Banned Mostyn councillor claims human rights breached

Published date: 29 July 2014 |
Published by: Staff reporter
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A FORMER Flintshire councillor is challenging the UK government for breaching his human rights.

Patrick Heesom, the former member for Mostyn, will ask the European Court of Human Rights to overturn his ban from office.

Mr Heesom was disqualified from holding public office for two-and-a-half years (lessened on appeal to 18 months) after being found guilty of bullying behaviour against senior council officers.

Mr Heesom’s barristers, who previously said the councillor did nothing more than argue forcefully on behalf of his constituents, are now preparing to submit an appeal his solicitor says “goes to the heart of the most important issues in democracy - the rights of elected representatives to speak freely and speak freely”.

In July last year, the Adjudication Panel for Wales found Mr Heesom guilty of 14 breaches of the code of conduct over a two-year period, involving nine different sets of circumstances. Evidence he bullied Susan Lewis, the local authority’s former director of community services, was accepted by the panel.

A High Court appeal quashed three of those breaches and reduced Mr Heesom’s ban by 12 months.

But the judgment handed down by Mr Justice Hinkinbottom at the Royal Courts of Justice did not overturn the disqualification and this week a by-election will be held to fill the vacant seat in Mostyn.

Mr Heesom’s solicitor Kieran O’Rourke said the fundamental point in the case was Mr Heesom’s right of free speech and the ability of the High Court, the Adjudication Panel of Wales and the Ombudsman to remove a democratically-elected representative from his electorate based on a dispute between individuals of the council.

In England, councillors cannot be similarly removed for what are non-criminal matters, Mr O’Rourke said.

He said in the High Court appeal, the judge could not look at matters the Adjudication Panel had raised as fact – only on points of law.

“The High Court could not look at the political aspects,” he said.

“The European Court will look at everything because it’s not tied to observing the constitutional niceties of the UK.”

Mr O’Rourke said not only Mr Heesom’s rights would be considered but also those whose democratically-elected representative had been removed.

“It will be a ground-breaking case,” he said, “which goes to the most important issues in democracy - the rights of elected representatives to speak freely and the extent to which an elected representative can be removed for mere words. That’s what it was. No one was punched. No one stole anything. It was what Mr Heesom has described as ‘robust criticism’ of senior council officers who get paid well to do their jobs.”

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  1. Posted by: Flintshire reader at 11:21 on 29 July 2014 Report

    When will he let this go? Has he got an endless pot of money for solicitors?

  2. Posted by: Roland-Cleth at 13:37 on 29 July 2014 Report

    What about the human rights of all the various members of council staff he has tried to bully during his "career"?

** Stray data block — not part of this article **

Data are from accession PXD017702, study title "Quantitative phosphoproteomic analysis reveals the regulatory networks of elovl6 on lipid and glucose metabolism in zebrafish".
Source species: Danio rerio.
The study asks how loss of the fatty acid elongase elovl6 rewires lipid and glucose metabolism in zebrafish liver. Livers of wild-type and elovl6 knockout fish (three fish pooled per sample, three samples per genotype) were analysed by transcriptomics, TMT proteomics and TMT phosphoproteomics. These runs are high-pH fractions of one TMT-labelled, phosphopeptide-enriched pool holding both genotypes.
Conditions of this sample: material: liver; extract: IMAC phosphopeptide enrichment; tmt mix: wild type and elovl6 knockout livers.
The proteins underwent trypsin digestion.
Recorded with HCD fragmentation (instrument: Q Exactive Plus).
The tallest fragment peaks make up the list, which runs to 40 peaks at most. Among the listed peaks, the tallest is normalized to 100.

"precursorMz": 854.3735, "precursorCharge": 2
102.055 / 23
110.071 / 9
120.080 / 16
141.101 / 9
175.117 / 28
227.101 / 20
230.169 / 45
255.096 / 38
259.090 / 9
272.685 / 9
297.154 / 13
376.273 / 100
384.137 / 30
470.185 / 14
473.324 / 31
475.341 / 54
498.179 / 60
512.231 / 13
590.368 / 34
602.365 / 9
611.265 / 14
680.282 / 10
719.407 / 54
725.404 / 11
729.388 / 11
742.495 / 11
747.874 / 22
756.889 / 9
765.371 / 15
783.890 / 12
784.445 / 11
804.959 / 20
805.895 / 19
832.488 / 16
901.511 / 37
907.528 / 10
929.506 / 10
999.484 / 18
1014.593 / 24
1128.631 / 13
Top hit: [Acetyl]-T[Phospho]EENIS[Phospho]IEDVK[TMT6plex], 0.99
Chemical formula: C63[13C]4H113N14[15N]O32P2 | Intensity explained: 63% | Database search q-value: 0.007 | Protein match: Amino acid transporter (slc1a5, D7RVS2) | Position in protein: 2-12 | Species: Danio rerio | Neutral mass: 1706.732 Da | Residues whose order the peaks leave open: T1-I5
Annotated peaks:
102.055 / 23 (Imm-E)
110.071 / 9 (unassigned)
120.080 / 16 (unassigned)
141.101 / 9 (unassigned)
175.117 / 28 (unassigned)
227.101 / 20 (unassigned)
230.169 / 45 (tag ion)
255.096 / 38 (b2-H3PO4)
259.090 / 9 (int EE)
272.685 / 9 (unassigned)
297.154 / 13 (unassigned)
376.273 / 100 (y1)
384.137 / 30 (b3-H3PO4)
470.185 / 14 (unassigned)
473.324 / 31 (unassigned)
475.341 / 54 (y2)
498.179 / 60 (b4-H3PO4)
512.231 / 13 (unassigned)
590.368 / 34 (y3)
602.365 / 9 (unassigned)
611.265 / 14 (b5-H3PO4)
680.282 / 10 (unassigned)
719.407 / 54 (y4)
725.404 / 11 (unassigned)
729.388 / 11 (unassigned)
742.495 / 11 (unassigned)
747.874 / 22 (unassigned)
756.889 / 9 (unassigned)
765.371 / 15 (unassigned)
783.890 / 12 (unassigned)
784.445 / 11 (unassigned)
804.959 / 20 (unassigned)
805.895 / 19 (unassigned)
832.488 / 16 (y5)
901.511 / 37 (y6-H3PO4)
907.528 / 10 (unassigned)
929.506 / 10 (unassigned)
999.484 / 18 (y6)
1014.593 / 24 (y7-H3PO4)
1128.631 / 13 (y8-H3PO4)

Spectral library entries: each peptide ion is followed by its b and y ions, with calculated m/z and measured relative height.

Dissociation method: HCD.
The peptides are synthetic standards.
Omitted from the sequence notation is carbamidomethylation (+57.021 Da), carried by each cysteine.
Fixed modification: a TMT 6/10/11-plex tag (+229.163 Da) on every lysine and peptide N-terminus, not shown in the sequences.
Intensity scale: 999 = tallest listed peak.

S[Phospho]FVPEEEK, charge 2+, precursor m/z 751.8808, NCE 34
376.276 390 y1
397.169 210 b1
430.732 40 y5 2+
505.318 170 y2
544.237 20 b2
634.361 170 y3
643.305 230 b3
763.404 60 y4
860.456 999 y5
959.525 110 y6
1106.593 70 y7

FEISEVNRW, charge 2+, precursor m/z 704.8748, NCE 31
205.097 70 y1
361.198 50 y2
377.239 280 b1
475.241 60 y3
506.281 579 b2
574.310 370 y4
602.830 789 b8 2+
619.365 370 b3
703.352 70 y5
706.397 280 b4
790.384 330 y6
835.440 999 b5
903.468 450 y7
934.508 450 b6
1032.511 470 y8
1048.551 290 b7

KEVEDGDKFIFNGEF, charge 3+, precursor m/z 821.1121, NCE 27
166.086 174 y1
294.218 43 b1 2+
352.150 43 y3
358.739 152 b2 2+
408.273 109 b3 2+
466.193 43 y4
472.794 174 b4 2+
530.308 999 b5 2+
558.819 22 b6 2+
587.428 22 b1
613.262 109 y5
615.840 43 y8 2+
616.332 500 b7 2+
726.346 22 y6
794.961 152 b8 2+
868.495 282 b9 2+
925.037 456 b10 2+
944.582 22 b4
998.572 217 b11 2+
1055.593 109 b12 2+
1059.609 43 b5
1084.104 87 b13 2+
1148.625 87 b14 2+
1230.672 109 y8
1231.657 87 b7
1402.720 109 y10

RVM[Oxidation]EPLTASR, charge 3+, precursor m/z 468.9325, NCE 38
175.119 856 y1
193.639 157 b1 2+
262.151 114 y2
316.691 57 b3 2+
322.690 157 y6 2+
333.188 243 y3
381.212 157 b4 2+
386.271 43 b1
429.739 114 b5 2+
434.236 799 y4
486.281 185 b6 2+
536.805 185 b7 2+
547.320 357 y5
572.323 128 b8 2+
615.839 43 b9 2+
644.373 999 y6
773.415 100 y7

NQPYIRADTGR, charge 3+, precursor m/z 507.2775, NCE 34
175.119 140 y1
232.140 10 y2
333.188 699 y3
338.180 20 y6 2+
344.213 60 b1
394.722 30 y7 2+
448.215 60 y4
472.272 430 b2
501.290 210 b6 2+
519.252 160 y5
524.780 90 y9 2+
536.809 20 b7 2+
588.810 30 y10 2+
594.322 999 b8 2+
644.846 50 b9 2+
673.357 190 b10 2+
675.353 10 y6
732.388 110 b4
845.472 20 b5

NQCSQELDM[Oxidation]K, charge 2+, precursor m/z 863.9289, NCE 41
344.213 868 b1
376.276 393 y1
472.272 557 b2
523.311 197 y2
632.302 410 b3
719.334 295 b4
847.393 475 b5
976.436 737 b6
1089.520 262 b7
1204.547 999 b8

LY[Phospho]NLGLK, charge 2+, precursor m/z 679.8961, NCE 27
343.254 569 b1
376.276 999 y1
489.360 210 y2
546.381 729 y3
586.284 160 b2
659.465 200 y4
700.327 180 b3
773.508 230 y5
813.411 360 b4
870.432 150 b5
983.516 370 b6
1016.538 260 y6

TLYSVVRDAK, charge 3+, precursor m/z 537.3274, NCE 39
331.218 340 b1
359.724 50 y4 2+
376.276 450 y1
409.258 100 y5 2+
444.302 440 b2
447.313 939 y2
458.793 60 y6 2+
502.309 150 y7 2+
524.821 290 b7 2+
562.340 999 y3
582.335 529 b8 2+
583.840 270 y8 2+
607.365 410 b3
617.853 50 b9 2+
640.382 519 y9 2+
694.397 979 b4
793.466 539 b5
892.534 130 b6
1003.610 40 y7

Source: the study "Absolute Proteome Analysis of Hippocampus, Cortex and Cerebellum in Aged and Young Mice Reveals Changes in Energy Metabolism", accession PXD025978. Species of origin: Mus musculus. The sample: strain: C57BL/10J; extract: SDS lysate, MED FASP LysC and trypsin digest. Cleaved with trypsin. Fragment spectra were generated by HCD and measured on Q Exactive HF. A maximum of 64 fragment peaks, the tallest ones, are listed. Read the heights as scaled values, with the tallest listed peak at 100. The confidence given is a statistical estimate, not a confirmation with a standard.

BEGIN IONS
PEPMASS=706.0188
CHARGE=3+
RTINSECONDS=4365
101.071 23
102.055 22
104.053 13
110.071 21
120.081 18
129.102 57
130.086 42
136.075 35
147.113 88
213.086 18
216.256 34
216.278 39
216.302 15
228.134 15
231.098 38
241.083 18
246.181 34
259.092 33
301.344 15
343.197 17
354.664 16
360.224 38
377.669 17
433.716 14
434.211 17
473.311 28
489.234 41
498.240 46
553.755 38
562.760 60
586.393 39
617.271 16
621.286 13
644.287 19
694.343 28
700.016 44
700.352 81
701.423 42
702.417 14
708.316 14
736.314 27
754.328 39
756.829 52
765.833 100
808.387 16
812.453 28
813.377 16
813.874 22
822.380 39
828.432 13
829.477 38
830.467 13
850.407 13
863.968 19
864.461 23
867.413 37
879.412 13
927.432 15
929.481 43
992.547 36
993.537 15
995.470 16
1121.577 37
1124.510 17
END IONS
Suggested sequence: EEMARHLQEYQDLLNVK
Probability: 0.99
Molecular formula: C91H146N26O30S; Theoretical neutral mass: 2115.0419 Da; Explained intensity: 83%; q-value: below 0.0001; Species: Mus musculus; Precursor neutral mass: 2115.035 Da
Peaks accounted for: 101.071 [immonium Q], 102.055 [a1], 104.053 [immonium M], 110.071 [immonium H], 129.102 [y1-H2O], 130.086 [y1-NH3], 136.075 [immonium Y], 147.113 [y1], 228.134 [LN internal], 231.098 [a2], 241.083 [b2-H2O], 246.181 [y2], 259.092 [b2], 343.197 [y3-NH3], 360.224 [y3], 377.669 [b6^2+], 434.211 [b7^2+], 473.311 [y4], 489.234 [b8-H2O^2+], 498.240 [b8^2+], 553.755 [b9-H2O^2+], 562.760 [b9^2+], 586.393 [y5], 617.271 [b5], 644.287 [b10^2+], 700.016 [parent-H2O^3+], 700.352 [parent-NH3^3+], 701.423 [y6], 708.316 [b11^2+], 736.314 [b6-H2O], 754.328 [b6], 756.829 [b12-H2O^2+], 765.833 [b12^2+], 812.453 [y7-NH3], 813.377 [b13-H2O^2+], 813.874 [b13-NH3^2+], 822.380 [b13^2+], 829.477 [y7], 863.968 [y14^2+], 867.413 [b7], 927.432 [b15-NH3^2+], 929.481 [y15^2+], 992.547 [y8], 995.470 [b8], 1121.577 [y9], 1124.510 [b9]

3. Posted by: dukedom at 16:41 on 29 July 2014 Report

    Lets remember this was a tribunal hearing generated by County who admitted at tribunal to failing to adhere to their own rules in generating the complaint. Forget the individual- if it was you, would you not feel aggrieved that system had been abused by Chief Exec and 6 of his senior cohorts, a number of whom were not even employed at County when alleged offences occurred.Best of luck to anybody willing to take this shower on at County Hall and expose the shenanigans.

  4. Posted by: wonderwho at 17:49 on 29 July 2014 Report

    I am neutral regarding this case but the shower running FCC need to be questioned does not the pantomime regarding the crem application prove that point

  5. Posted by: dukedom at 19:48 on 29 July 2014 Report

    wonderwho- farce been evident there for years- its run on a purely political point scoring concept- not whats good for Flintshire people,, just for Labour party. Look at recent Connahs Quay housing application just overturned by Inspector. Solely refused on political and vote catching principle, It is political area of Council leader, his deputy, and recently elected Councillor- things that we would criticise strongly if it were in the developing world. Who pays costs- me and you

  6. Posted by: kevinweston11 at 21:01 on 29 July 2014 Report

    A few resignations from FCC and one or ten councillors would help to resolve several debacles.....

  7. Posted by: wonderwho at 09:53 on 30 July 2014 Report

    Dukedom- how true are your words and I know of a case over 10 yrs ago where a planning application was supported by officers passed by the subcommittee after a site visit only to be voted out at full committee because one Councillor called in his favors from his political partners, what was the outcome after £30k and an appeal the inspector found in favor of the applicants, the whole mess in County Hall needs exposing.

  8. Posted by: dukedom at 10:09 on 30 July 2014 Report

    wonderwho-thanks for your words. Too long have I seen this Authority abuse its ratepayers. Lets ,say, remember whistle blower Andy Sutton. Won his tribunal case, Labour politicians still appealed it despite tribunal chairman rebuke of County for its performance,. They lost again, County had legal costs of £800,000 in 2003, all to protect one of the party who was standing for Assembly seat.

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